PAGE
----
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'Vacant Home Tour' Reimagines Blight

It's not your typical walking tour: A resident-led project in Wilkinsburg, Pennsylvania explores the history of a community through its blighted properties.
June 2, 2016, 12pm PDT | Elana Eden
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James R. Martin

Founded by Carnegie Mellon students in 2014, the Vacant Home Tour tells the story of blighted properties in Wilkinsburg—a borough of 2.3 square miles with nearly 800 vacant parcels.

Each year, residents volunteer to research the history of vacant properties on the route, put together resources and workshops, and act as tour guides for other community members.

One aim of the project is to "dematerialize" the empty structures, reorienting tour-goers to the human value of former homes. In a Q&A with the Center for Community Progress, organizer Marita Garrett explains:

When people drive or walk by a boarded up home, that’s all they see. By sharing the stories of these homes — the people who lived in them, the businesses they ran in the business district, the holidays that were celebrated in the home, the children that grew up there, the architectural details that made each property so full of character, the gardens that grew in the yard — the Vacant Home Tour aims to honor the value of these properties regardless of what the future holds for [them] (restoration, demolition, or continued vacancy).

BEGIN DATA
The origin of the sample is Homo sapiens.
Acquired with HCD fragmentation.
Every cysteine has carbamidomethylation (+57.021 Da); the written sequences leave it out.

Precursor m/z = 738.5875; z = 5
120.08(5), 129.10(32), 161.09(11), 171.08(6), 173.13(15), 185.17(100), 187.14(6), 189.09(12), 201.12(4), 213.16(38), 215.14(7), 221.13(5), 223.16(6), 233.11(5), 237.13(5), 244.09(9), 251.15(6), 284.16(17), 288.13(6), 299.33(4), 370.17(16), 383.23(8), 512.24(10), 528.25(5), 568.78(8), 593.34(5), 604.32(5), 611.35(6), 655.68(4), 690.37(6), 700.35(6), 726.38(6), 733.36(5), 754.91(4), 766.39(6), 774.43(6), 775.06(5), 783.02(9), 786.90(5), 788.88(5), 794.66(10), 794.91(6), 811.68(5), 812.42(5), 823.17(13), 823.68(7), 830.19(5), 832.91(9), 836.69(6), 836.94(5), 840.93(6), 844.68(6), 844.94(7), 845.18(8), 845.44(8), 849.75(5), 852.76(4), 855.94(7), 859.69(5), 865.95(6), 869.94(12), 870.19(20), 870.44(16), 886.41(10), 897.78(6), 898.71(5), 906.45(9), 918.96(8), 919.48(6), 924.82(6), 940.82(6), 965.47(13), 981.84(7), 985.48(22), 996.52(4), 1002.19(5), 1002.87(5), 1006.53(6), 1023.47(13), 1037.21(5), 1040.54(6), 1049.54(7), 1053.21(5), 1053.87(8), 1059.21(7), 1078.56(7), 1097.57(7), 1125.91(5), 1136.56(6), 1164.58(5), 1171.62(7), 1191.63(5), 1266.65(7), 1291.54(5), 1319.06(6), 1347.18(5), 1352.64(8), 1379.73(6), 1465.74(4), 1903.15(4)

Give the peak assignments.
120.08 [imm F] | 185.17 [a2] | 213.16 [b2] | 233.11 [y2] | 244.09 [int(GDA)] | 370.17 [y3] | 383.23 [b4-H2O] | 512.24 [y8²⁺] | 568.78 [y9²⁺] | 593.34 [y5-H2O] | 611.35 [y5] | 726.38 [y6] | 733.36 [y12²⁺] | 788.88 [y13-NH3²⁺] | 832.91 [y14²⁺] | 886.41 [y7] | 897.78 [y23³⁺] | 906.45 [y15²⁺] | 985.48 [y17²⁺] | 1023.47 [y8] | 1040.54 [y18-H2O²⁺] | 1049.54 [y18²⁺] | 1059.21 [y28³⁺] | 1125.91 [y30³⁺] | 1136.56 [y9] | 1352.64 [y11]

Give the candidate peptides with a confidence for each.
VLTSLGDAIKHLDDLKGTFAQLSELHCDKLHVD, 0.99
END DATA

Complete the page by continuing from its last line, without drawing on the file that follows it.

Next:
Residents old and new—including some featured properties' former occupants—participate in the tour as both guides and visitors, enabling a community-wide conversation about the neighborhood’s past and future. Another key goal of the project is to "reframe the issue of blight as an opportunity rather than a problem," Garrett says:

Blight negatively affects communities, not just because it’s dangerous, but because it can make residents feel hopeless. For those of us who weren’t there during its heyday, it’s hard to imagine Wilkinsburg ever had a heyday. But that’s why preserving that history and that narrative is so important. Wilkinsburg was once the most affluent communities in southwestern PA, so what happened? How can it come back? How can it come back in a way that is equitable for all people? And how can we prevent communities from this type of drastic decline in the future? These are the questions that the Vacant Home Tour raises, and though we don’t have the answers, we are starting the discussion.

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Published on Monday, May 23, 2016 in Community Progress Blog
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